Schools' energy savings steps yielding budget bonuses
Published: Sunday, November 17, 2013 at 7:27 p.m.
Last Modified: Sunday, November 17, 2013 at 7:27 p.m.
Local schools' efforts to cut energy use this year has really paid off — literally.
During the 2012-13 school year, Alachua County Schools cut energy use by about 3.6 million kilowatt hours, a reduction of 7.3 percent. As a result, the school district has spent $1.6 million less on energy than it had budgeted, said School Board Chairwoman Eileen Roy.
Forty-one local schools and centers were given a total of $50,000 earlier this year as part of the district's energy conservation incentives program.
"People are on board with saving energy," said Roy, who has long been a proponent of energy conservation in schools. "These are people that know what energy costs and they want to instruct children in how to save the planet."
It's an issue that's been increasingly important to the board and the school district in the past five years.
Roy said she originally brought the idea of an energy conservation incentive program to the School Board in 2005, but it took until 2008 to get it started. That year, she said, the district saved $700,000 on energy costs.
Many of the energy-saving techniques have been easy fixes. District employees re-tune air conditioning schedules, ensuring units aren't working to cool buildings when no one is working. Unused water heaters have been shut off and fluorescent bulbs and more efficient fixtures are being used in district facilities.
Saving money on energy is "low-hanging fruit," Roy said.
Funds saved from the energy budget can be used for so many things, she said — hiring mentor coaches for new teachers, increasing teacher salaries, paying for after-school tutoring or providing scholarships for students who can't afford after-school care.
Roy also commended teachers and district staff for instilling a sense of conservation in students.
"I'm so proud of our students and teachers," she said. "I think people are aware of how precious this resource is and want to save the planet."
In 2011, the school district created a new position — energy conservation specialist — and hired former teacher and energy contractor Theresa Spurling-Wood to help lead conservation efforts.
Since then, individual schools have been racking up accolades in addition to helping bring the entire district's energy bill down.
In March, Newberry High School's 10-member Climate Control Corps beat 400 teams to win first place in the Lexus Eco Challenge. Their work educating the community on how to reduce atmospheric carbon dioxide, along with information on climate change, solar and wind energy and reforestation earned them a $15,000 prize.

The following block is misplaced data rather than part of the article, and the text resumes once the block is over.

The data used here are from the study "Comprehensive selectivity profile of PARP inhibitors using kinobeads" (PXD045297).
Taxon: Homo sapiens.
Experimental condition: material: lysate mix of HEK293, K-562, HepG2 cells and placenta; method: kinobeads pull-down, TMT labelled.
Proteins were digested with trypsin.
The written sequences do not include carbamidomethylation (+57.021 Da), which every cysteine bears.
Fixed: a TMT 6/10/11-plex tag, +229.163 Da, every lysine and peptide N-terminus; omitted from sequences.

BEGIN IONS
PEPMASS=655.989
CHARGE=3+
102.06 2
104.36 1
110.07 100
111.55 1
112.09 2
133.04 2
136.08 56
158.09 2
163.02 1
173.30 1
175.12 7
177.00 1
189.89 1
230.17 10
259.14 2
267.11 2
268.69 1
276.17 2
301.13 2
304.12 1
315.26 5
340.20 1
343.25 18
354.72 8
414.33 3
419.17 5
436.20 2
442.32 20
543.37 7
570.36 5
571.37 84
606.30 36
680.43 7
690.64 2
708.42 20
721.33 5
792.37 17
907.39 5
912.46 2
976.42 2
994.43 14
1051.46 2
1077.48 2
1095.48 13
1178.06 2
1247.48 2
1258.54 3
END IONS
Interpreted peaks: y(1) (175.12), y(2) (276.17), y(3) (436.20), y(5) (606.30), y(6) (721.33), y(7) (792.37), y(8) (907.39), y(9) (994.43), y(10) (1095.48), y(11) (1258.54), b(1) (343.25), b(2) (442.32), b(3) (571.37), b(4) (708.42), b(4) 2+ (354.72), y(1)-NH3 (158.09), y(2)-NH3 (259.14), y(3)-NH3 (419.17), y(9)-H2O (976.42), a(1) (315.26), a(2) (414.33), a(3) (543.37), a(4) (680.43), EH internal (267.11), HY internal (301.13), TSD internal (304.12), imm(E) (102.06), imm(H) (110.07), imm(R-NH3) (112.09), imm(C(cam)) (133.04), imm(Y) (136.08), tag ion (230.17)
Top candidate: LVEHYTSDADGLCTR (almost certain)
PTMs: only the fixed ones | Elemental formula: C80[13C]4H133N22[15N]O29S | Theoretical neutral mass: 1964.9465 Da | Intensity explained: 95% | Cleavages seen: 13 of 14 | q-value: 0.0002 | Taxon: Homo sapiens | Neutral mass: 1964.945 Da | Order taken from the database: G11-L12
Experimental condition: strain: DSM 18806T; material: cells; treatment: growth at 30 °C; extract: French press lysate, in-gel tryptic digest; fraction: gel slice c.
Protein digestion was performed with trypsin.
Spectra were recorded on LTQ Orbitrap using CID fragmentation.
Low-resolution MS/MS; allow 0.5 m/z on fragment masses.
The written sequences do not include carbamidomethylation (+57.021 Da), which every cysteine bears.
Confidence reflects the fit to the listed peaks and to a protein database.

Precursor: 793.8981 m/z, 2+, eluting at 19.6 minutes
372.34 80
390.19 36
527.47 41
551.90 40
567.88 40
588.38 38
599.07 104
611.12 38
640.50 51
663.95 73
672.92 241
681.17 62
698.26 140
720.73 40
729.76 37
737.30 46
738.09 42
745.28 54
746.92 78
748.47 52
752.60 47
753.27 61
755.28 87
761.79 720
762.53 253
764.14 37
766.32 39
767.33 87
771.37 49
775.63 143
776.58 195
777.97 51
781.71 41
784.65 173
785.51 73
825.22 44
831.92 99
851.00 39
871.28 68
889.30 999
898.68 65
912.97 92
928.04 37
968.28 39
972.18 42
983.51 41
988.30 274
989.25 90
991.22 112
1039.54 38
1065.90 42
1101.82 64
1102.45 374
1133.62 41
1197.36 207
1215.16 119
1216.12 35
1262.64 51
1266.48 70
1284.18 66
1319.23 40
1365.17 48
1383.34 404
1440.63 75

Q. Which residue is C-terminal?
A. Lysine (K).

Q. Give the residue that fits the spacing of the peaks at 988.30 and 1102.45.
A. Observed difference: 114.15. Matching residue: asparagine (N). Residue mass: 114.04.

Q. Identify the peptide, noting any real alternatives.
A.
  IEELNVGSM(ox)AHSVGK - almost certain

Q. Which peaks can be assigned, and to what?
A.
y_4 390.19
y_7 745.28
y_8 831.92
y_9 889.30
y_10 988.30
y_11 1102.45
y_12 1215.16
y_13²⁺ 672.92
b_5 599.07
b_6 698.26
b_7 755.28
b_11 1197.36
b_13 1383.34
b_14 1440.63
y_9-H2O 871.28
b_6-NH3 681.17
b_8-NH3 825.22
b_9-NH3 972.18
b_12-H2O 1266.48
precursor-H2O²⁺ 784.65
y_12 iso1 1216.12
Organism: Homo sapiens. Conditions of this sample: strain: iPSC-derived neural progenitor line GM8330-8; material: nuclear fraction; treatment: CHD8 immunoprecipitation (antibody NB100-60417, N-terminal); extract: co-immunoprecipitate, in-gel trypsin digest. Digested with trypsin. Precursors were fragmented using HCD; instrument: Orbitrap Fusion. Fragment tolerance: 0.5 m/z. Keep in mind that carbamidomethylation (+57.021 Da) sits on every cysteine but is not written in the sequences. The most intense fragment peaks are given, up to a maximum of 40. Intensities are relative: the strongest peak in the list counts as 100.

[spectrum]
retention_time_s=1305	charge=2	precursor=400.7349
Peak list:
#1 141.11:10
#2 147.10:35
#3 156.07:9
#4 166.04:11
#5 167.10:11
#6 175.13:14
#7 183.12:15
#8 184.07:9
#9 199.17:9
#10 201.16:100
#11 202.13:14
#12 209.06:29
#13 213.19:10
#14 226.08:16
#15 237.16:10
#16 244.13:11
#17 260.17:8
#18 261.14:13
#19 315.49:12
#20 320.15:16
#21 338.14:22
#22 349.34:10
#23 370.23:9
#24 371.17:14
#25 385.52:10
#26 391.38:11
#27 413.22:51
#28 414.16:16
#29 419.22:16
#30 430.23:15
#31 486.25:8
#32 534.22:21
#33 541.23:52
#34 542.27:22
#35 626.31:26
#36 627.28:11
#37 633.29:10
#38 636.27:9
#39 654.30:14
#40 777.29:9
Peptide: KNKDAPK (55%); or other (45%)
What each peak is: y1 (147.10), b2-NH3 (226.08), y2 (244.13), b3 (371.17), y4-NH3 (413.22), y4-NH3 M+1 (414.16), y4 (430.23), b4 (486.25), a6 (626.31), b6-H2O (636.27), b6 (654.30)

A few months later, High Springs Community School placed third overall in the water-saving category of the Environmental Protection Agency's "Battle of the Buildings" national competition.
It was the only county school that made the top 10 list.
To make that cut, district workers fixed an outdoor pipe that had been leaking for years, retrofitted sinks and toilets and scaled back the school's irrigation system.
The project resulted in a 70 percent reduction in water use, equating to an annual savings of about $13,000.
J.J. Finley and Shell elementary schools were recognized in the same competition for cutting back energy consumption by 20 percent.
And the national attention keeps coming.
The Environmental Protection Agency named Alachua County a 2013 Top Performer, as well as a 2013 Energy Star Leader for energy reduction.
St. Johns County was the only other school district in the state to receive the Leader designation.
The school district maintains a tight focus on sustainability, Roy and Spurling-Wood said.
A few weeks ago, Alachua County Schools benefited from the 2013 United Way Day of Action, when 100 United Way volunteers weatherized eight schools: Terwilliger, Duval and Williams elementary schools, Howard Bishop Middle, Gainesville High, High Springs Community School and Sidney Lanier Center.
"It was pretty neat to be a part of something so big," Spurling-Wood said.
Volunteers used about 60 tubes of caulk at each school, which Spurling-Wood said was a similar concept to keeping air in a balloon.
Before the weatherization effort, she said, the schools were more like colanders, letting warm outside air in and stressing the air conditioners.
Future conservation efforts include launching a single-stream recycling program and solar energy curriculum at every district school. Solar panels are already installed and producing energy at some schools, but the district hopes to add more.
These projects require serious commitment, Spurling-Wood said, but the work will continue to pay off.
"It is a big piece of a big puzzle that's all coming together," she said.